By Caroline Diarte Edwards
There are a lot of good reasons to consider an international MBA. For one, five of the top 10 schools in the FT Global MBA Ranking 2017 are European programs.
At the same time, unique factors abound when crafting a winning application. Two directors from our team of former MBA admissions directors and insiders recently joined John A. Byrne of Poets&Quants’ in a live strategy session to discuss maximizing your chances of admission to two top European MBA programs: LBS and INSEAD. INSEAD has held the #1 spot in the FT Global rankings for the past two years, and LBS among the top six.
This hour-long dialogue (below), which you can still watch in its entirety, produced many great questions. I shared advice from my perspective as former INSEAD Director of MBA Admissions, along with my Fortuna colleague Emma Bond, former LBS Senior Manager of MBA Admissions.
Emma and I consolidated our thoughts to six questions posed by session participants:
Q: I have 4 years of work experience – is that enough for INSEAD?
A: The range at INSEAD is typically two to 12 years; average is around 5.5 years’ experience. Remember that schools up until the start of the program in terms of length of work experience, not up until the deadline of application. For example, if you’re applying this fall in round 1 for Sept 2018 entry, the school calculates your work experience as one year more than you have at time of application (unless you’re not working, or, say, you plan to exit your job in the coming months).
Apply when the timing is right for you. The challenge at an early stage in your career—if you have 18 months work experience right now, for example—is showing strong progression and advancement, and also conveying what you’ll contribute to the school. In most cases, applicants get more out of the INSEAD program when they’ve had at least three years’ work experience upon starting the MBA. This kind of substantial work experience implies you have more context to which you can relate your learning.
Q: Do the schools consider a low undergrad GPA in context? Like simultaneously studying for your CPA and working a fulltime internship at 45 hour per week internship ?
A: Yes, schools take mitigating factors into account. Admissions officers will understand that if you had a heavy course load while working a fulltime job, you were less likely to garner a stellar GPA. However, it’s wise to balance your GPA with a very strong showing in the GMAT.
Q: How are re-applicants considered at LBS? In what ways will a previous year’s application affect an admission decision?
A: LBS does welcome re-applicants, however, bear in mind that the school will refer to your previous application also (same goes for INSEAD), and you’re likely to get the same outcome unless there’s some strong evolution in your profile since your previous application. Spend some time figuring out what went wrong the first time and what you can do to address perceived weaknesses before reapplying. Showing you’ve made the serious effort to improve yourself as a candidate and learn from your previous experience, which demonstrates motivation and commitment that the program will appreciate.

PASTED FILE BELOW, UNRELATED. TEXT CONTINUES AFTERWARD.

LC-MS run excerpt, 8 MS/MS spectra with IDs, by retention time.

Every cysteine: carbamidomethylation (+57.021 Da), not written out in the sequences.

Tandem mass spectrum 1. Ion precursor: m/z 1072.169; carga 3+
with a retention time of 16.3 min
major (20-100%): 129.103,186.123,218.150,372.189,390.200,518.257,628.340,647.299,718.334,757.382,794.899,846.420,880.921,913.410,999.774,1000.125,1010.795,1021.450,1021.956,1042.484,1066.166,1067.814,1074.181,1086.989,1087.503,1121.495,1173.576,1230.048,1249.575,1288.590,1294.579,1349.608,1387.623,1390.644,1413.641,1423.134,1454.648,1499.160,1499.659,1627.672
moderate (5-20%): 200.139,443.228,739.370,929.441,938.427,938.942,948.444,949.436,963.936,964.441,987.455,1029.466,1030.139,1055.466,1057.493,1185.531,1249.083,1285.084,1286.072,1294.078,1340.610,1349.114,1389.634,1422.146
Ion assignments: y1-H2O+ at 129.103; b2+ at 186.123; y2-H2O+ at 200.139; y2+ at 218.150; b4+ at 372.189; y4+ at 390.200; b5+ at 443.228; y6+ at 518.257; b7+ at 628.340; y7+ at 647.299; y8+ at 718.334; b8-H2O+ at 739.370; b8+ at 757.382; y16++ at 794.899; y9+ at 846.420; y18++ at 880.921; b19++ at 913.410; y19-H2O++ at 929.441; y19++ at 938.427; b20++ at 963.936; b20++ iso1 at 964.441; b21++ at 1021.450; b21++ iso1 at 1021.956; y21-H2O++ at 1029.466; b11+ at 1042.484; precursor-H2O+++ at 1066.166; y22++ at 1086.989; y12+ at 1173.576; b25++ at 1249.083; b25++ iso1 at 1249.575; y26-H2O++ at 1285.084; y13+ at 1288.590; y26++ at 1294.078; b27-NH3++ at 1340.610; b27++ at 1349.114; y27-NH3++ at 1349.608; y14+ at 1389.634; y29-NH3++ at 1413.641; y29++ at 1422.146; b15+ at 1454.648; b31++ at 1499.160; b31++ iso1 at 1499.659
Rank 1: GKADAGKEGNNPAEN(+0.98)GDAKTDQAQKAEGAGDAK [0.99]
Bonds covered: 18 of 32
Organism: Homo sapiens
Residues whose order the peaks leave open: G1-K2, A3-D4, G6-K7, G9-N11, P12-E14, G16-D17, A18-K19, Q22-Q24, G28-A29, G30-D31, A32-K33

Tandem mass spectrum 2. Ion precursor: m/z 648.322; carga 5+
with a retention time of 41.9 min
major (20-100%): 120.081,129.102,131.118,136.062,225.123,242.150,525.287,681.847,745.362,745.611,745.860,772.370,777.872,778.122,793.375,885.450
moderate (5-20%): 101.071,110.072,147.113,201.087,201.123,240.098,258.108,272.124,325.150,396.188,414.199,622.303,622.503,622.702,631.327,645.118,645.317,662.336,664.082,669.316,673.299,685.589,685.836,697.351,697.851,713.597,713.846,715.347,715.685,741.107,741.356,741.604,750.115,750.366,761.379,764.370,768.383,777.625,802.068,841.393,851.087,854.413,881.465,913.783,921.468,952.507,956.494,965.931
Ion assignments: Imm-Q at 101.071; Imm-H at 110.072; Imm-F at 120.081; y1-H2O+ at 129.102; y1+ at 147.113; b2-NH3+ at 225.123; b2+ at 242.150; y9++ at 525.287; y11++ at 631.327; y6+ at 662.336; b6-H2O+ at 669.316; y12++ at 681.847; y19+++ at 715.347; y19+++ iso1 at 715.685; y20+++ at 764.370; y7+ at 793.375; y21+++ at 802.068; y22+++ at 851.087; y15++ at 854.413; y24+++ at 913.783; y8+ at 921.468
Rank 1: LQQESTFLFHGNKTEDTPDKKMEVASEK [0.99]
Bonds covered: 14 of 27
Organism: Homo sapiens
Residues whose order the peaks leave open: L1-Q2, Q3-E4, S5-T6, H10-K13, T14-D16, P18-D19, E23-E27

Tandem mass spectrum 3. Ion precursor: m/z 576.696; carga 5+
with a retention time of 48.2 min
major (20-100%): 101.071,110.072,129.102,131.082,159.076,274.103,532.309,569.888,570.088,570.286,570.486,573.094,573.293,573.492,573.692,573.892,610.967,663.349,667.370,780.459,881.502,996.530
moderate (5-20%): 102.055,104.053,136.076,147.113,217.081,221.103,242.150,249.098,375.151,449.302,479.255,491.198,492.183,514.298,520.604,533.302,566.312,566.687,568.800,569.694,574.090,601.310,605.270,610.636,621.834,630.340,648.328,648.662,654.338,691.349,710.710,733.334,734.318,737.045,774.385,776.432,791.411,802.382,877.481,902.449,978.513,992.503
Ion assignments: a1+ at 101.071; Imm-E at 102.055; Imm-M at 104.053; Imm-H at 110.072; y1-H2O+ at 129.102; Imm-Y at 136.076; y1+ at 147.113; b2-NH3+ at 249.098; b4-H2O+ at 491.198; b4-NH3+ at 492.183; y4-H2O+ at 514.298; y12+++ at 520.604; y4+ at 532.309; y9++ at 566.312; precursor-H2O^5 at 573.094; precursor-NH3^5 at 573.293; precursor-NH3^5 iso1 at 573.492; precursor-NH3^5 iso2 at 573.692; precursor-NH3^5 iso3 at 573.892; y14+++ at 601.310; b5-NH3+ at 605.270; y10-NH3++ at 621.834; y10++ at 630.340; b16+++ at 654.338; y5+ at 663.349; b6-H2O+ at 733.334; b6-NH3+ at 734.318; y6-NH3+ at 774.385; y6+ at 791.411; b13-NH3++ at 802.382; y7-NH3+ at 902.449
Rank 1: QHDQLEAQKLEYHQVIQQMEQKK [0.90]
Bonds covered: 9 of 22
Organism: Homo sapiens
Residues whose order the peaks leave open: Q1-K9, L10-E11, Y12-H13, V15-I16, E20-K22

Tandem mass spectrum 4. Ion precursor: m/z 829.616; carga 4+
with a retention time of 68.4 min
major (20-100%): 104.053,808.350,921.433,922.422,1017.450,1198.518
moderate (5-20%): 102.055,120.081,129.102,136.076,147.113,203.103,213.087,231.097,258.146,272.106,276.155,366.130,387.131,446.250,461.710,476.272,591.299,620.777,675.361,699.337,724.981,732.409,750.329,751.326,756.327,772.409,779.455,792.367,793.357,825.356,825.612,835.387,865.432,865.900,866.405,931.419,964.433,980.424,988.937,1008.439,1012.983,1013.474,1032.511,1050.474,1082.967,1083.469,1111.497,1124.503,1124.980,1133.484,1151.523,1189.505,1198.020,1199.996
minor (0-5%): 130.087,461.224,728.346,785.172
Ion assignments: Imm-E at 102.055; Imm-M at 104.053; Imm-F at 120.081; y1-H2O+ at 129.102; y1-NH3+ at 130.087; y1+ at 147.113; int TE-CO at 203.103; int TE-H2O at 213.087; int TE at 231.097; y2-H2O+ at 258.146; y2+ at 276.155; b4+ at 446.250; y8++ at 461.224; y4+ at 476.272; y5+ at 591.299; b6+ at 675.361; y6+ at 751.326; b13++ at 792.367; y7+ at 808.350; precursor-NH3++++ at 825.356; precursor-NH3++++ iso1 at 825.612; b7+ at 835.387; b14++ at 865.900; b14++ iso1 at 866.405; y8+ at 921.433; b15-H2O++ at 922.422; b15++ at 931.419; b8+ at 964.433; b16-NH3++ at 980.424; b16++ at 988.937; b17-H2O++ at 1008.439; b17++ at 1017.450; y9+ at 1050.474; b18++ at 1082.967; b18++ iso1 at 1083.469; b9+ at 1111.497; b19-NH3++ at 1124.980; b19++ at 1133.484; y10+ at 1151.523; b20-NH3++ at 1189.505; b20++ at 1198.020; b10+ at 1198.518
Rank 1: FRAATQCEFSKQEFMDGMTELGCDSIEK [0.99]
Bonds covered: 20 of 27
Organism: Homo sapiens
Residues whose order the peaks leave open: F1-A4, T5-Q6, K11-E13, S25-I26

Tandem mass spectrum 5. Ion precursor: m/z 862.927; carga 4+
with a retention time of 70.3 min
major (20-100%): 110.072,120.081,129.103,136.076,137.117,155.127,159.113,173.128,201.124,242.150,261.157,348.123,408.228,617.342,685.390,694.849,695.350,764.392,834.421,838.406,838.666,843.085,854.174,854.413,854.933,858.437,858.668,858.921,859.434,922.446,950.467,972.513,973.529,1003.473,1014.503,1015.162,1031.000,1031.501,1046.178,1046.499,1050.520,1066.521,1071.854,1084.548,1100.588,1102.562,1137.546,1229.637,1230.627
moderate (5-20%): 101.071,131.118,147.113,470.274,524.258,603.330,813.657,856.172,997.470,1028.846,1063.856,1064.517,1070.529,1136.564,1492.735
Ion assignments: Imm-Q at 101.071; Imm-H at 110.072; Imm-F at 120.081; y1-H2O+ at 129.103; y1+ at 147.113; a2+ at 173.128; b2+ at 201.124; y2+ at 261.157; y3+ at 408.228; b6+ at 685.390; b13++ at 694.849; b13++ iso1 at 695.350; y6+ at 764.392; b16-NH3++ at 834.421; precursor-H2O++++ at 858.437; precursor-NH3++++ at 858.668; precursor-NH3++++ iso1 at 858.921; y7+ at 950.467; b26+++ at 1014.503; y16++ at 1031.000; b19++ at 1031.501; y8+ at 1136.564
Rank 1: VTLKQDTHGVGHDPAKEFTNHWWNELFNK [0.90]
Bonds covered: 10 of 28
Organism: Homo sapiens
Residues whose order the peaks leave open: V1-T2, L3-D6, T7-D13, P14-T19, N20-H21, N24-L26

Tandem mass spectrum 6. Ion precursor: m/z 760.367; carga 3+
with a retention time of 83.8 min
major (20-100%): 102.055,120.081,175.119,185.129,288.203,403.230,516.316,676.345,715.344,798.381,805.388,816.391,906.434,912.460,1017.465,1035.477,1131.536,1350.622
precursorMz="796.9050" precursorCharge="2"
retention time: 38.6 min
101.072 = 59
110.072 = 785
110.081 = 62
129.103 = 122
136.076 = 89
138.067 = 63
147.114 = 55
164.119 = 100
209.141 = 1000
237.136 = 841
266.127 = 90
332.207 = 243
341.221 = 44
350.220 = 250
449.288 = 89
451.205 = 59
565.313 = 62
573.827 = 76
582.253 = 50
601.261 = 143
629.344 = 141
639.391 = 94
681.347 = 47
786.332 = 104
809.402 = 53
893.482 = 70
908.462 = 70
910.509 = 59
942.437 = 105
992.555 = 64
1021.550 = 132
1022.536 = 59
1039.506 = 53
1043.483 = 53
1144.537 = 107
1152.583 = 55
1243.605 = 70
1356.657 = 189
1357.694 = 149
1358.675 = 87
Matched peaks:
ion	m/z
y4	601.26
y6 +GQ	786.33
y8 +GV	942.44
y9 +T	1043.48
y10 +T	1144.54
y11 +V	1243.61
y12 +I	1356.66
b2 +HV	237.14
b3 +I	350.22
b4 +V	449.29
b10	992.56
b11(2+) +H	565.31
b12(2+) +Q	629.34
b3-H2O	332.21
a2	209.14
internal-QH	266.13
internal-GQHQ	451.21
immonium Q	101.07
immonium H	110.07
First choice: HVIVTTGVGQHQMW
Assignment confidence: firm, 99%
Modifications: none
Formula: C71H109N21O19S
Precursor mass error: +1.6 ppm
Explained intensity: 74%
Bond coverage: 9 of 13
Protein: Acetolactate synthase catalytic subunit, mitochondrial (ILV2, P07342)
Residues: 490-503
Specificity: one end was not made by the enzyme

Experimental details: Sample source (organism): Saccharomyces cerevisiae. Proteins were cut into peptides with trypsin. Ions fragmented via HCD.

Q: Do INSEAD and LBS treat GRE scores any differently than GMAT?
A: Remember that the GMAT is a test designed for business schools, and as such, is seen as a better predictor of academic performance on an MBA program than the GRE. So if you haven’t yet taken either test, and the GMAT is an option for you, then you should definitely focus on it.
LBS takes a less strong view on the GRE. The school generally prefers GMAT – and perhaps most importantly, so do their employers – but GMAT holders don’t have an advantage over GRE takers. LBS only has the first cohort of GRE takers entering the MBA this year and will be monitoring their progress. That said, LBS has accepted it on MiM (Masters in Management) and MiF (Masters in Finance) in previous years and was happy with the students who took GRE.
Q: How to make the decision between January term versus fall terms at INSEAD?
A: The academic program is the same, so the key difference is the internship option. You have a two-month summer break when you can pursue an internship if you start in January; if you start in September you will graduate the following July and don’t have an internship option (unless you pursue an internship when you graduate, in hopes it turns into a full time offer, which happens). The internship is a key recruitment mechanism for investment banking in particular, so if you’re looking to make a career switch into IB, it’s strategic to focus on the January intake.
Campus exchange options are another difference: the Kellogg, CEIBS and Wharton exchanges are for the January entry only, while only the September entry has an opportunity to complete a module on the Abu Dhabi campus.
Candidates sometimes speculate whether one of the intakes is more competitive; the school does in fact get more applications for the September entry, but the yield (percentage of admits who actually join the program) is higher for the January intake, meaning the acceptance rate is fairly identical across the two.
Q: Can someone get into a top MBA program from an unknown university?
A: Yes. Hopefully you have a good GPA, and go on to get a strong GMAT that bolsters your academic profile overall.